Brenda Smith, a counselor at Westside High School in Wyoming County, has been working with students for more than 30 years. Her experience has taught her that when students feel like they are part of something bigger, they are far more likely to succeed.

“Especially those students who might otherwise fade into the background,” Smith said. “Maybe they are shy or a little unmotivated. If you can find a way to give them that nudge — to get them involved — you can make a world of difference.”

That’s why she was thrilled when she heard that a new program aimed specifically at engaging these students would be coming to her school.

The program, called the “Student Success Society,” launched in 23 high schools this past fall through the “West Virginia Gaining Early Awareness and Readiness for Undergraduate Programs (GEAR UP)” initiative. West Virginia GEAR UP, which is coordinated by the state Higher Education Policy Commission, is a federally funded effort to provide college-readiness services in ten West Virginia counties.

Each Student Success Society group features a small number of students chosen by a school staff member known as a sponsor. Sponsors meet with their groups on a weekly basis to work on projects designed to benefit their school or community, discuss challenges and successes in school or in life and build leadership skills through project management.

Studies show that student groups, such as the Student Success Society, in which members develop a close relationship with a trusted adult mentor offer many benefits to students. According to a 2013 study released by MDRC, students who develop close relationships with a mentor display fewer depressive symptoms than their peers. And according to the National Mentoring Partnership, mentored students are 52 percent less likely to skip a day of school. They also demonstrate an understanding of key skills, such as setting short- and long-term goals and networking with others, that many of their peers lack.

Student Success Society group members have the opportunity to develop this relationship with their sponsor through a variety of session discussion topics. Some sessions are designed to open up a gateway of conversation about the challenges students face in school and in life while other sessions feature more specific topics such as college and career preparation. Near the end of the year, students will work to prepare a comprehensive project that showcases what they have learned throughout the academic year and how they have grown personally.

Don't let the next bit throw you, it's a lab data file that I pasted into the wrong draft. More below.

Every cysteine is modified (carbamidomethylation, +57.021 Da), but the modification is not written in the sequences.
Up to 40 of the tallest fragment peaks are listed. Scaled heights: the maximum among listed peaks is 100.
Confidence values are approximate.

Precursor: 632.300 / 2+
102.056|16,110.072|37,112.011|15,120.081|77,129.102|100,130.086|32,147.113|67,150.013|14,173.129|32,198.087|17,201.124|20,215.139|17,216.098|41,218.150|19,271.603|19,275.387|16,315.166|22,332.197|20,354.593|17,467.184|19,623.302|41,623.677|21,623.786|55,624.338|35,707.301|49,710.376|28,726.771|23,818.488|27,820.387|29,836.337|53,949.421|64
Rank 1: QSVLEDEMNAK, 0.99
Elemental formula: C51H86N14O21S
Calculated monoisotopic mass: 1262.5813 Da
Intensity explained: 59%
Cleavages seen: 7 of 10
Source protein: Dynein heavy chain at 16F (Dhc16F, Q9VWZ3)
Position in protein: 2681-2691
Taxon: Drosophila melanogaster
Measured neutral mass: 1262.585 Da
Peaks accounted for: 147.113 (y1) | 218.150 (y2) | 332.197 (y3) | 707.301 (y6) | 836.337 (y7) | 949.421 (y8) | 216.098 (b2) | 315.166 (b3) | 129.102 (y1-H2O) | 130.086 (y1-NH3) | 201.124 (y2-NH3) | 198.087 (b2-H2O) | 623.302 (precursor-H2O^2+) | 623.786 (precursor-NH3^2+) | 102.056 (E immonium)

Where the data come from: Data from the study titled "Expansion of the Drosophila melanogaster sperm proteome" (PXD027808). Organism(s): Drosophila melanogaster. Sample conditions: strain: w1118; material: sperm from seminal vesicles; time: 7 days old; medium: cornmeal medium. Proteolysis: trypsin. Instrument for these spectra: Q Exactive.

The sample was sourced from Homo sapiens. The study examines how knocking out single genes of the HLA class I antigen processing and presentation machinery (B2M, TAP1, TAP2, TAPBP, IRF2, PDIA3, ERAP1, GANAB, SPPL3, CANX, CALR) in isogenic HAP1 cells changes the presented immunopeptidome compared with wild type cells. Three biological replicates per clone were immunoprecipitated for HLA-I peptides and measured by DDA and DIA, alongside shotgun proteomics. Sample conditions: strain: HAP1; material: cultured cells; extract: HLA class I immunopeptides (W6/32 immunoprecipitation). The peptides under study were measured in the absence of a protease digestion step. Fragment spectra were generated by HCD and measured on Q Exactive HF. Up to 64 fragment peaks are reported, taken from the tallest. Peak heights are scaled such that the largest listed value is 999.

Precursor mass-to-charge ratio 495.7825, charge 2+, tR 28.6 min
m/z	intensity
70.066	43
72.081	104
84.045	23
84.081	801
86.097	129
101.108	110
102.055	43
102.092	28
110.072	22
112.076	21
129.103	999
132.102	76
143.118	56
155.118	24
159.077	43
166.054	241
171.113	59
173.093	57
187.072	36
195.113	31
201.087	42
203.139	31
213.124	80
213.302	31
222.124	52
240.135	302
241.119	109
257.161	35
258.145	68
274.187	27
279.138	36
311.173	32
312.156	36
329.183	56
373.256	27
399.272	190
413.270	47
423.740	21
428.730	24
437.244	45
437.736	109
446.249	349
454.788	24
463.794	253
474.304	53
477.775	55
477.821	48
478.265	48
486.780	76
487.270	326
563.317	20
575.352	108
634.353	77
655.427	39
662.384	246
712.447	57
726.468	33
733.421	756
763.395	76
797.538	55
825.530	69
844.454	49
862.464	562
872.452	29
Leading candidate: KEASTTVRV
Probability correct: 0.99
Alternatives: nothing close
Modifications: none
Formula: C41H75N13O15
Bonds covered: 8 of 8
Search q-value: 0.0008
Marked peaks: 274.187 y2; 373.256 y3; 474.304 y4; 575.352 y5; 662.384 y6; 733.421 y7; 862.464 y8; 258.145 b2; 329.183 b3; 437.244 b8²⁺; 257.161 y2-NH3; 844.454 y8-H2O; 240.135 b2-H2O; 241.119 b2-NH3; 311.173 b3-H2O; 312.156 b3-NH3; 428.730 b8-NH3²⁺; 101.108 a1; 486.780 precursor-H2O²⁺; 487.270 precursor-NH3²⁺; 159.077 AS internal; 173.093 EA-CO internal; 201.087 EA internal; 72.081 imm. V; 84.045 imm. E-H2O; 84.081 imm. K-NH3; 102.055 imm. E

Though they have only been active a few months, Student Success Society groups are already making a positive impact in schools. For example, at Smith’s school, the Student Success Society is building a more inclusive environment and changing students’ attitudes.

“Students’ self-esteem and self-confidence consistently increase once they become active group members,” she said. “Freshmen are oftentimes frightened and intimidated as they enter high school. They haven’t found their person, and our group gives them that opportunity to do so. It gives them a feeling of being important because they’re making important contributions to their group, the school and the community.”

Likewise, the Student Success Society members at Westside High School have already volunteered time in their school by working to raise awareness of bullying and its harm by planning daily schoolwide activities during Anti-Bullying Prevention Week.

Sponsor Esther Dorsey from Nicholas County High School said her students will have a month-long project for February that will involve the local animal shelter.

“Our members are going to do a community service project to provide supplies for animals at the local shelter,” Dorsey said. “Student Success Society members will make posters to hang in the school to get the entire school involved.”

Student members agreed that their Student Success Society group makes a positive impact in their schools — and their lives.

“We are making memories and having fun,” Westside Student Success Society member Ben Bailey said. “We’re learning about preparing for college, setting goals and persevering to succeed.”

Other student members emphasized how being group members has helped them make friends.

“Being involved with the Student Success Society has been an awesome experience because I’ve worked with so many different kids I wouldn’t usually interact with,” said Amanda Flint, a Student Success Society member at Oak Hill High School. “[Our sponsor] has made us open up and understand that even though we’re different, we all go through a lot of the same struggles.”

“Being able to spend time with my [Student Success Society] family has led me to meet some of the most amazing people, learn to see life in a better way and be myself in uncomfortable situations,” Gavin Foster, student member at Nicholas County High School, said.

The National Mentoring Partnership has designated January as “National Mentoring Month” to celebrate mentoring and its impact nationwide.

More information about West Virginia GEAR UP and the Student Success Society effort can be found at www.wvgearup.org.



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